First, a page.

What We're Reading: Top State Stories 4/12

  • April 12, 2018

PA, WV, DE: Philadelphia's ICE office is nation's most aggressive

philly.com

Nowhere have federal agents with the Immigration and Customs Enforcement agency more aggressively embraced their newfound freedom under President Donald Trump than in Pennsylvania, West Virginia and Delaware, an investigation by ProPublica and the Philadelphia Inquirer and Daily News found. 

VT: Vermont’s Republican governor signs new gun restrictions

apnews.com 

Vermont Gov. Phil Scott, a Republican, signed bills into law that raised the age to buy firearms, banned high-capacity magazines, and made it easier to take guns from people who pose a threat — the first significant gun ownership restrictions in state history. It’s a remarkable turnaround for the largely rural state that traditionally has refused to impose restrictions on gun ownership. 

CA: California governor agrees to Trump's National Guard request, but insists it won't be to enforce immigration

latimes.com 

Democratic Gov. Jerry Brown agreed to expand the California National Guard’s efforts on crime and drug issues that cross the state’s border with Mexico, but insisted troops would not be used to enforce immigration directives from President Donald Trump. Last week the Trump administration asked governors in border states to provide Guard troops for assistance with the duties of Border Patrol agents. 

NH: New Hampshire governor vows to veto ‘road usage fee’ bill aimed at bolstering highway fund 

unionleader.com 

A bill approved by the New Hampshire House would impose an annual fee on vehicles that get good gas mileage to make sure those drivers don’t escape their share of road maintenance costs. Gov. Chris Sununu says he’d veto the bill if it reaches his desk. 

US: Teacher walkouts threaten Republican grip on conservative states

nytimes.com 

An intensifying series of red-state battles over education funding and teacher pay threatens to loosen Republicans’ grip on some of the country’s most conservative states, as educators and parents rebel against a decade of fiscal austerity that has cut deeply into public education. 

KY: Kentucky pension bill challenged in court by attorney general and unions for teachers, police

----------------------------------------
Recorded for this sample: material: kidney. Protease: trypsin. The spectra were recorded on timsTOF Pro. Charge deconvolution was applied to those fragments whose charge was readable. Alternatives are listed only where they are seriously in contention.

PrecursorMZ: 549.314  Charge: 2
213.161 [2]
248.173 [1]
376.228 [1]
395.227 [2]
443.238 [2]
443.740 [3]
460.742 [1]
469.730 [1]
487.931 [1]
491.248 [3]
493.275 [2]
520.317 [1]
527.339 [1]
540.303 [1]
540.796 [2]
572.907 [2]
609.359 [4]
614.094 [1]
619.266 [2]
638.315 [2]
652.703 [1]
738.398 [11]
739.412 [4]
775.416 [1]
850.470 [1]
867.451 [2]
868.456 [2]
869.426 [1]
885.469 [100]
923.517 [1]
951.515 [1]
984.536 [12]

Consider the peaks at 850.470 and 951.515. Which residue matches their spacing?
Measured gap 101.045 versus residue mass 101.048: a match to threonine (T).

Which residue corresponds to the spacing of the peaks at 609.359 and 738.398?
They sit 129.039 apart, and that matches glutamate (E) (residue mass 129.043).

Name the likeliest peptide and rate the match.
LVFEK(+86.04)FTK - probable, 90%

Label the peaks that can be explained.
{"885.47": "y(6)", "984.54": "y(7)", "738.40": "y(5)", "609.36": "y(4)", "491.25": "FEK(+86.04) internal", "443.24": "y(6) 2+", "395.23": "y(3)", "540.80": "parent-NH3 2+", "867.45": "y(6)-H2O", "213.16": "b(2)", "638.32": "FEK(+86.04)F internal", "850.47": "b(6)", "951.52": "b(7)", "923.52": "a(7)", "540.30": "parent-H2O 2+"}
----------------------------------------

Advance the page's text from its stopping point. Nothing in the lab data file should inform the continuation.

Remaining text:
kentucky.com 

Kentucky’s attorney general, along with the Kentucky Education Association and the Kentucky State Fraternal Order of Police, have filed suit against the controversial public pension bill the governor signed into law. The bill creates a “hybrid” system of savings and pension for new employees. 

KY: ACLU files suit to block new Kentucky law banning common abortion procedure

kentucky.com 

The American Civil Liberties Union of Kentucky filed suit to block a new law that bans a common form of abortion in Kentucky for women who are 11 weeks or more pregnant. The bill was signed into law by Gov. Matt Bevin, a Republican, and took effect immediately. 

GA: Racial discrimination settlement cost Georgia GOP more than $500,000

myajc.com 

The Georgia Republican Party paid more than $500,000 to settle a racial discrimination lawsuit filed by a former staffer. The party also spent roughly $1 million on legal fees involving the former staffer, who claimed her co-workers had referred to her with a racial slur and humiliated her. 

WA: Washington state to receive $8 million for voting security

krem.com 

The security of Washington state’s election infrastructure is getting a shot in the arm. In addition to $8 million from the federal government, another $400,000 from the state will go to security upgrades. 

MO: Woman testifies that governor groped and hit her

stltoday.com 

During several sexual encounters with his hair stylist the year before he was elected Missouri’s Republican governor, Eric Greitens struck her in the face, touched her crotch without her consent and called her a “whore,” the woman told a Missouri House committee, according to newly released documents. Greitens denounced the committee investigation as a “political witch hunt.”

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